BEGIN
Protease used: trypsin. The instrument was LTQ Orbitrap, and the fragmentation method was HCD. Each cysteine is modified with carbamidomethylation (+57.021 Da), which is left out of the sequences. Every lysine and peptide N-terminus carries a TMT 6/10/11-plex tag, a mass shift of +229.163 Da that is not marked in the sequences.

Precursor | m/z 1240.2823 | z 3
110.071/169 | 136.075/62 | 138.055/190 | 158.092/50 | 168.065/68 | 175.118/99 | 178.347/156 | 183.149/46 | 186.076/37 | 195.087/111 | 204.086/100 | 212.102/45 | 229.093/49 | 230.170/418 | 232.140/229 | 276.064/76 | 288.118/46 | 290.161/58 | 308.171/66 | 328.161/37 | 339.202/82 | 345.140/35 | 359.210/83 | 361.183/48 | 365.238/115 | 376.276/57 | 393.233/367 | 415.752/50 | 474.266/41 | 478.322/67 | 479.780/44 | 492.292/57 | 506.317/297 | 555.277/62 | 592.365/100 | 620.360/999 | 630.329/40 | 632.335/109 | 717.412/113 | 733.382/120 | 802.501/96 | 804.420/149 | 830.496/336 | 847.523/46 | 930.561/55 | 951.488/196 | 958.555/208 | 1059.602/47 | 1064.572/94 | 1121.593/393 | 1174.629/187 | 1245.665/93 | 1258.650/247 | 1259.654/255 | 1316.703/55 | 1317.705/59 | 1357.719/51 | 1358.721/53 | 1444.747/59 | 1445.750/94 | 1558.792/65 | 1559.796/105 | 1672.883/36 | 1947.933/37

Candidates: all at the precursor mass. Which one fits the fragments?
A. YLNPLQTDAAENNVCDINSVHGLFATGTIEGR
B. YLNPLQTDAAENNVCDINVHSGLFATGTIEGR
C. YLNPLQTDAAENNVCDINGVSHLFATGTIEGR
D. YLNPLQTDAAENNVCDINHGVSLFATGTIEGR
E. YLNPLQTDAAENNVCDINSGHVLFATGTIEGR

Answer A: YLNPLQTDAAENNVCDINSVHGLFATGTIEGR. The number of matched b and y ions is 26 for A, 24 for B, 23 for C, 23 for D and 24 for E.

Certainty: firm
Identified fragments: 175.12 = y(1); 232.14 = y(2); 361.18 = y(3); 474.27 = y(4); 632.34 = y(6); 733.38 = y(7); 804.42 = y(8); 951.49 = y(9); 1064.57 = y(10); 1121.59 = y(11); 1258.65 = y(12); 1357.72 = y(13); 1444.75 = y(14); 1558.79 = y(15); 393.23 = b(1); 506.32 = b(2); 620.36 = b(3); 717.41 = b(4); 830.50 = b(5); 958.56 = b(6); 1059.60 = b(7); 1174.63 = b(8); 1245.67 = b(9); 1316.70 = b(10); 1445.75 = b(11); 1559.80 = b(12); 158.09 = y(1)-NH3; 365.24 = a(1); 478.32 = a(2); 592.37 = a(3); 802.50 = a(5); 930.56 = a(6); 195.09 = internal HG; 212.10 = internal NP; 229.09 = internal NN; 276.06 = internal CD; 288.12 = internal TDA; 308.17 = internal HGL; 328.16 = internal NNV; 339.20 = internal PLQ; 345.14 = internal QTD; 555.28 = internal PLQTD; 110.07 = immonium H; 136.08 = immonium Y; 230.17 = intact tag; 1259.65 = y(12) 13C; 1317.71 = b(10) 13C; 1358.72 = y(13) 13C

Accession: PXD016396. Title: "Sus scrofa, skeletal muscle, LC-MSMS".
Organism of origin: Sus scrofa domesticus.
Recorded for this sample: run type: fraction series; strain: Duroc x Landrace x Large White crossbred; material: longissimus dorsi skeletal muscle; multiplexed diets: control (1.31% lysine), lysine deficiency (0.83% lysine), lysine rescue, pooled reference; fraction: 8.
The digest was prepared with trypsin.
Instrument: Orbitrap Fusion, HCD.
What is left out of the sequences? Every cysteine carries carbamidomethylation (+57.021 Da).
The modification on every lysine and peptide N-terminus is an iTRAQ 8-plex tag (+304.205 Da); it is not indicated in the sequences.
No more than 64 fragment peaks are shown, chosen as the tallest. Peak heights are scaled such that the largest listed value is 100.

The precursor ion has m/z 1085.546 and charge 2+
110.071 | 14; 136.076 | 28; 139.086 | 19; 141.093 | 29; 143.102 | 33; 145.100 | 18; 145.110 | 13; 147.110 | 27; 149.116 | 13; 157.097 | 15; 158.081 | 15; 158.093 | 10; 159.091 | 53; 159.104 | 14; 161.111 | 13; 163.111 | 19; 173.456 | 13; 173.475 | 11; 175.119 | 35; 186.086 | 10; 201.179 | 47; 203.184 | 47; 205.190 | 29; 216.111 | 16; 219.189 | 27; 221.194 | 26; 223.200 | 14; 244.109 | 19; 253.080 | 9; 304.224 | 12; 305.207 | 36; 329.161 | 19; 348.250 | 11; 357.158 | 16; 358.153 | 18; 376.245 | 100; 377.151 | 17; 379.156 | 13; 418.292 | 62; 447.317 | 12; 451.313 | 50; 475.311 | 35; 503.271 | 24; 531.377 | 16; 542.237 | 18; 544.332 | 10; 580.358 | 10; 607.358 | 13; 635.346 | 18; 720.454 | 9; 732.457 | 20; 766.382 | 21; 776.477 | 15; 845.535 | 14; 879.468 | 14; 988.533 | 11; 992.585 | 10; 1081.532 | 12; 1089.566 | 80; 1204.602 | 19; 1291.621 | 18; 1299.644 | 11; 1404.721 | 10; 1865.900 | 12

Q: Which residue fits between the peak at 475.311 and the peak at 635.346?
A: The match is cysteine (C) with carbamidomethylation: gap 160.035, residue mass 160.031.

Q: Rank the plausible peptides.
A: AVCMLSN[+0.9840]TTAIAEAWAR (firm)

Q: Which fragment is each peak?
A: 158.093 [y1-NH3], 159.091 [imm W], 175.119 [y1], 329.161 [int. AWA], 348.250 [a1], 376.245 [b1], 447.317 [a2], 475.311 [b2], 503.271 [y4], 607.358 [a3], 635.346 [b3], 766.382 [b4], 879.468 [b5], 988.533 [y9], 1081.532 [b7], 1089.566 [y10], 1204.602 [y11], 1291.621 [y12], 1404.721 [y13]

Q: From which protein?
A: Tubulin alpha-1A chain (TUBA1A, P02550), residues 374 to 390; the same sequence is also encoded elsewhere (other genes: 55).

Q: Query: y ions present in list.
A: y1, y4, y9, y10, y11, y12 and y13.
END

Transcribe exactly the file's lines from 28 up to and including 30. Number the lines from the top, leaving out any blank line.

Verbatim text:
A: 158.093 [y1-NH3], 159.091 [imm W], 175.119 [y1], 329.161 [int. AWA], 348.250 [a1], 376.245 [b1], 447.317 [a2], 475.311 [b2], 503.271 [y4], 607.358 [a3], 635.346 [b3], 766.382 [b4], 879.468 [b5], 988.533 [y9], 1081.532 [b7], 1089.566 [y10], 1204.602 [y11], 1291.621 [y12], 1404.721 [y13]

Q: From which protein?
A: Tubulin alpha-1A chain (TUBA1A, P02550), residues 374 to 390; the same sequence is also encoded elsewhere (other genes: 55).